Welcome to TYEF’s youth space! This section of our website is WRITTEN FOR YOUTH BY YOUTH. We have been in the some of the same situations as you, and we are here to help you in every way that we can. Being transgender and having to go through so many steps to make your body match your mind, especially if your parents are unsupportive, can be overwhelming and depressing. Many parents of transgender youth start out being not-so-supportive, and even the few that are accepting often do not know where to look for information to help their children transition. But, keep trying, many parents come around!
If you are not yet ‘out’ to your parents – meaning you have not told them that you are transgender – then coming out is likely on your mind most days. Coming out can be scary, because you can never know for sure how your parents will react or if they will understand the way you feel. It doesn’t have to be scary, though. Coming out can be made a lot easier when you have a friend on your side who supports you, or when you come out to your parents in a letter rather than in person. The one thing we can promise you about coming out is that you will feel so much better when you do. Maybe not at first, but in the long run, coming out will make your life so much easier. *please remember that since we do not personally know you, you have to be the judge of whether you are truly unsafe coming out to your parents. If you believe you are in danger, please tell a grownup that you need support. Maybe that's an older sibling, a friend, a counselor, a school person, or your pediatrician. Get support!
“I never actually came out to my parents. I came out to a close family friend of ours first – he was gay, so I knew he would accept me. I sent him an email and told him that I have always felt like a girl inside, and that I want to get surgery and everything so I can be a normal girl. He told me that he completely supported me, and that I shouldn’t be scared of coming out to my parents because they had always suspected I might be transgender since I was really little.
Later, my mom read the email when I left my computer out, and she told me that she knew all along that I might be transgender, because I used to tell her when I was little that I was supposed to be a girl, her daughter. She didn’t know very much about transgender youth back then, but she promised to accept me and help me as much as she could. That was two years ago. Now I have been on puberty blockers and hormones for more than a year, I am having surgery in less than a year, and I finally am the girl I have always needed to be.”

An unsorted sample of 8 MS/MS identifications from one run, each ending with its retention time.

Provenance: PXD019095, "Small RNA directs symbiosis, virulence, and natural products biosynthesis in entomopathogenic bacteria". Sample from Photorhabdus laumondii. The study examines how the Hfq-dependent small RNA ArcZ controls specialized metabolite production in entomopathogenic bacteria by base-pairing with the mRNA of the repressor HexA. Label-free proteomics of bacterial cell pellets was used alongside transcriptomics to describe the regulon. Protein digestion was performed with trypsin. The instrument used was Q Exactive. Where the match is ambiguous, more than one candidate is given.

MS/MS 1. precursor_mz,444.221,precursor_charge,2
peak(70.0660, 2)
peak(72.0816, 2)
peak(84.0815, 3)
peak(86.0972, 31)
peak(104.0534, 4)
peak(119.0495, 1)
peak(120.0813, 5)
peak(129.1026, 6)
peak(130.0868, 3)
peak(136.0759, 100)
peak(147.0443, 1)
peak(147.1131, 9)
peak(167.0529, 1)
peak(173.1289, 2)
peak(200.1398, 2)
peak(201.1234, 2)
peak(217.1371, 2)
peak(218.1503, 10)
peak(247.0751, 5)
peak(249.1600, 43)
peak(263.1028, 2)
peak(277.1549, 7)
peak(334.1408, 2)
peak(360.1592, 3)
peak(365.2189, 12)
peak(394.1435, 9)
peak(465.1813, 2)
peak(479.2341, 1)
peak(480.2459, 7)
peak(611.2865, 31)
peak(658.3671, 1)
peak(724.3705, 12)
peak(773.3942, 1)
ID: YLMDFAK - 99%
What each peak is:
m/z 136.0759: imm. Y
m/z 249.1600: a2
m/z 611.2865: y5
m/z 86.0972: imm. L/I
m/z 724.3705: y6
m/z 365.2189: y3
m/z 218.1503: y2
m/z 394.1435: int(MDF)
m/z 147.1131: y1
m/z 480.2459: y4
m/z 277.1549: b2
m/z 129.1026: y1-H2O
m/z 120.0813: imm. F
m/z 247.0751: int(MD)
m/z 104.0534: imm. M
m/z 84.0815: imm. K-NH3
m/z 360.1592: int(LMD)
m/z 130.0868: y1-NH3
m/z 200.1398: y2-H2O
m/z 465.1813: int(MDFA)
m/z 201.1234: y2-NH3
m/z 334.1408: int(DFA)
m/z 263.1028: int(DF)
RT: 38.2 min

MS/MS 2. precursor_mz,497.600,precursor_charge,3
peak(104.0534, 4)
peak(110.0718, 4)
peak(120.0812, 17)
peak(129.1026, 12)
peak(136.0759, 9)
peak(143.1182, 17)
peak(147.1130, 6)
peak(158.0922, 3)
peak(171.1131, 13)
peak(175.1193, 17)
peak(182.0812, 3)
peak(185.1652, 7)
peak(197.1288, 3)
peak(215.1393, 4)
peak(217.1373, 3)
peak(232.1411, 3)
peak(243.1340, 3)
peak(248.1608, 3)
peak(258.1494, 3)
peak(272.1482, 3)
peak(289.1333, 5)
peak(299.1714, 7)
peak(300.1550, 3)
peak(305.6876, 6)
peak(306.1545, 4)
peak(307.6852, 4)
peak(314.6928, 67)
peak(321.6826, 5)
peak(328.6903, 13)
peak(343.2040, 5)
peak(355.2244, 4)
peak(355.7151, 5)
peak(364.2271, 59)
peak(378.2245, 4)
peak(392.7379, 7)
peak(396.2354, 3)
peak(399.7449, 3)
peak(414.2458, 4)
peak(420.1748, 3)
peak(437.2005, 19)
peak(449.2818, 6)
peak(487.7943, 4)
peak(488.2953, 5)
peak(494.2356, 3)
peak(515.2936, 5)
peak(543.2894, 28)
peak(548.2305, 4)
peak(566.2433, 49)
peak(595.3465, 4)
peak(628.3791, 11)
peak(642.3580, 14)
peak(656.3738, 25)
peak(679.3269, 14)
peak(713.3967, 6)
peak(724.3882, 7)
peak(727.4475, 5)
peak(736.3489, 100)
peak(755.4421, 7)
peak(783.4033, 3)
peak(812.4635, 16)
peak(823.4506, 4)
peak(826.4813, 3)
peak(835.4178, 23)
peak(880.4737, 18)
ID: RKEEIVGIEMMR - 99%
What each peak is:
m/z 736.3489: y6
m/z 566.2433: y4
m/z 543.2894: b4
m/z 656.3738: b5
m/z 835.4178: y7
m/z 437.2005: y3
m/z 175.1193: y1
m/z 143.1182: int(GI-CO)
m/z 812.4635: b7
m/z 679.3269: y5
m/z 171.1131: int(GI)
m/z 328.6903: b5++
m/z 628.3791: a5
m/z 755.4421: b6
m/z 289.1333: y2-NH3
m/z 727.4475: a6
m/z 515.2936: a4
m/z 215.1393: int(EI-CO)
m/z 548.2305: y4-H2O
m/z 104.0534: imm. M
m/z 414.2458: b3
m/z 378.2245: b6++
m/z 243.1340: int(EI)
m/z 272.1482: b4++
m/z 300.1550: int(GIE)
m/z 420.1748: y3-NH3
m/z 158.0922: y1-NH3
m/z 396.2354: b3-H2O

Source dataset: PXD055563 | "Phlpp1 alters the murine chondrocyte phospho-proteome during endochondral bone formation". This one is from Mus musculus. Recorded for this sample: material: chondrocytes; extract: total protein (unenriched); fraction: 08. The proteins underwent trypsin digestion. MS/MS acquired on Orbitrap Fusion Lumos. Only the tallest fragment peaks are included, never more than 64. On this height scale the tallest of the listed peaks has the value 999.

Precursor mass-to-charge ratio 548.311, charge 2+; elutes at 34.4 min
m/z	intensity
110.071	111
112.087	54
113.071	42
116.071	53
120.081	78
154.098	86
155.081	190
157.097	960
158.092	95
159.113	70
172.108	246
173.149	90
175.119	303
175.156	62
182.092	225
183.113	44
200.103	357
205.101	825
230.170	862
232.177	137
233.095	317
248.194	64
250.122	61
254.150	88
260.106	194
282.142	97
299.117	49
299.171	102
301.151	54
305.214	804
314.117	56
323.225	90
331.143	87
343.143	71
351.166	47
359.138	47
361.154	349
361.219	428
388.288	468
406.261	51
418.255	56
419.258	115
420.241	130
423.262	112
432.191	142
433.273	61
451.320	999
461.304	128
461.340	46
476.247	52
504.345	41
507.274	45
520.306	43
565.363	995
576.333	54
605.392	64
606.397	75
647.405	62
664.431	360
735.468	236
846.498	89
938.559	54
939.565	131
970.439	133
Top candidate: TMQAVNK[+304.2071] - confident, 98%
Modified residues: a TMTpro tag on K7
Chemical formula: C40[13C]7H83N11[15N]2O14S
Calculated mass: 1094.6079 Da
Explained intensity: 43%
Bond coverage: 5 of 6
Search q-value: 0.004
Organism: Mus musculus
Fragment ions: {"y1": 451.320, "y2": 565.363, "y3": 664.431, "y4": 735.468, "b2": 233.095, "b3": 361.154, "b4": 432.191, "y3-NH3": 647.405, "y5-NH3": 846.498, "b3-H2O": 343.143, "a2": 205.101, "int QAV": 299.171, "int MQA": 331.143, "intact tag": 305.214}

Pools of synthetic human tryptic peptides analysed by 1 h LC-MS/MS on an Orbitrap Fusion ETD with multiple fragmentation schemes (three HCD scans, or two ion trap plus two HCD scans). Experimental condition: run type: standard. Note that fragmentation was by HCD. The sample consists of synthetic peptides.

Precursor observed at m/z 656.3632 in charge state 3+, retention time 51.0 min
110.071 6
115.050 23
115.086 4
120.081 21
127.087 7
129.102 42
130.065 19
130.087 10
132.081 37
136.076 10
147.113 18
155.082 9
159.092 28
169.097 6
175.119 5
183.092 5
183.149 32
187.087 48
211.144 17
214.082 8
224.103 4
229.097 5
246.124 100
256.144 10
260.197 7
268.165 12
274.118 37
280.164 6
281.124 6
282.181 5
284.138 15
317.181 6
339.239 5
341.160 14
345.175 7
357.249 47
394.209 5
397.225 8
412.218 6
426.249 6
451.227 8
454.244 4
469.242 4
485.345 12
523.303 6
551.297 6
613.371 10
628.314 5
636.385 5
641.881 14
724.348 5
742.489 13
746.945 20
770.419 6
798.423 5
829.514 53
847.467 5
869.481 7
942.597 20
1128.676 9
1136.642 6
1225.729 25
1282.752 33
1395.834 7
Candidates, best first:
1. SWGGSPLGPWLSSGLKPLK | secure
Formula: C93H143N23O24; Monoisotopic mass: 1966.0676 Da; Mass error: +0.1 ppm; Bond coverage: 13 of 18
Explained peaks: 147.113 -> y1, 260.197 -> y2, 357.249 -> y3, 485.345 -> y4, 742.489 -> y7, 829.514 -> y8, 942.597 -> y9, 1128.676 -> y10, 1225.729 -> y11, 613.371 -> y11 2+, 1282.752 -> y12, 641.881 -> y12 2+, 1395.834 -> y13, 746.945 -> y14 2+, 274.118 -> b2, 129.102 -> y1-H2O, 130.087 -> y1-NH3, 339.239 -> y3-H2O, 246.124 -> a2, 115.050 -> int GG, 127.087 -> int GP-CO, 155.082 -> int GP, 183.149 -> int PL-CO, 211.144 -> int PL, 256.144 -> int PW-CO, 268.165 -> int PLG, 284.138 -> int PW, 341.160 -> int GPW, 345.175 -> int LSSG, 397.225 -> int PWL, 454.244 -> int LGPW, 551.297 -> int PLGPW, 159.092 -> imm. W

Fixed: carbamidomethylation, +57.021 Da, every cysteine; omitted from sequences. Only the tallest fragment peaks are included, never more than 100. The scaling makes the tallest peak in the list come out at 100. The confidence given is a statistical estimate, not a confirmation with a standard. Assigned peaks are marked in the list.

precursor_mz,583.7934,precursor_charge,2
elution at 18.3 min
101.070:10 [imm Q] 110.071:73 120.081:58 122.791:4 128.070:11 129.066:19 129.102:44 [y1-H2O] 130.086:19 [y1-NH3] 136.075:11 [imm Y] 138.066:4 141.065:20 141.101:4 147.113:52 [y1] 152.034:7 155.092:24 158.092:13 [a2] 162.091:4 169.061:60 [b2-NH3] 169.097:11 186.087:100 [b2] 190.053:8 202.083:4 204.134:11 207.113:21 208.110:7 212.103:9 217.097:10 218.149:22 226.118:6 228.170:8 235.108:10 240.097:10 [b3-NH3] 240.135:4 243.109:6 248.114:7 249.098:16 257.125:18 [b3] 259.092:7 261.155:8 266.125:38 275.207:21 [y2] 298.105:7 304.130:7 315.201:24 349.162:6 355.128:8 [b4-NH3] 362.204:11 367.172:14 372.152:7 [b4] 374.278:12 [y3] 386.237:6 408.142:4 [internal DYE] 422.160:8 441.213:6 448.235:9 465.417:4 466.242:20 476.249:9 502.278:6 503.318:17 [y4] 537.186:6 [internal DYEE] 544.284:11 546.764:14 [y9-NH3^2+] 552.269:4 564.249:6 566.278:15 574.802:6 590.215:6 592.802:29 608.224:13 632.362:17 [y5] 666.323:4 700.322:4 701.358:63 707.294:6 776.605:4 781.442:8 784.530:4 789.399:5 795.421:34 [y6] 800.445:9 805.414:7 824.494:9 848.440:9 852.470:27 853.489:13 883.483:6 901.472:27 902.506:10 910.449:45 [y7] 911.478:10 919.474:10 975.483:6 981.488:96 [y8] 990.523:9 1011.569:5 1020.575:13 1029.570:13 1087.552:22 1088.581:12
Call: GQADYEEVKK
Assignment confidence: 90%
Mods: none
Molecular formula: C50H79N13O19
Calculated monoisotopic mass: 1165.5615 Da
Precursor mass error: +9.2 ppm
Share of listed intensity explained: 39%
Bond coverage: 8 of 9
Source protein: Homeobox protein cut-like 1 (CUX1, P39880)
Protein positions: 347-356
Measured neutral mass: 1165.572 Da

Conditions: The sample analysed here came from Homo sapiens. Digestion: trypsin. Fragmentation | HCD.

- a 16-year-old transgender girl
Coming out experiences vary greatly. Some parents will be encouraging from the start, like the parents of this 16 year old. They may have suspected all along that their son or daughter was gay or transgender, and gotten used to the idea over time. Other parents may be completely shocked. They could react with anger, sadness, fear, or any mix of these emotions. It is completely normal for parents not to be supportive of their child’s transition at first. Many parents go through what is called a “grieving process”; they feel they have lost their son or daughter because their child wants to transition to the other gender. In reality, their child is the same child they have had all along. Some parents take a long time to understand this.
If your parents are not totally on-board with your transition at first, there are a few things you can do to help them understand. First, ask them to read about transgender youth. Books like “The Transgender Child” can be extremely helpful for parents who don’t know very much about transgender youth. For a good list of books for your parents to read check out these: Books For Adults. You can also refer them to websites and organizations that can provide them with more knowledge as well as support from other parents in the same situation. The Trans Youth Equality Foundation (www.transyouthequality.org), and other trans organizations can help you and your parents. Ask your parents to get you a therapist as well, preferably a therapist who specializes in transgender issues and has experience working with transgender youth. Finally, there are some support groups for transgender youth and their parents across the country. If you can find one in your area, encourage your parents to go with you. You would be amazed to see some of the changes that happen in parents when they are able to discuss their concerns and fears with people who are going through the same thing.
We want your coming out experience to be as positive as possible. Always remember that all of us at TYEF are here for you. We will certainly support you through this process as we have many times. We can discuss this with your parents to help them understand better. Don’t be shy to call us anytime. Call us at 207-478-4087 and leave a message with your name and contact. It’s always smart to reach out! Take good care of yourself by knowing when to reach out to adults who can support you!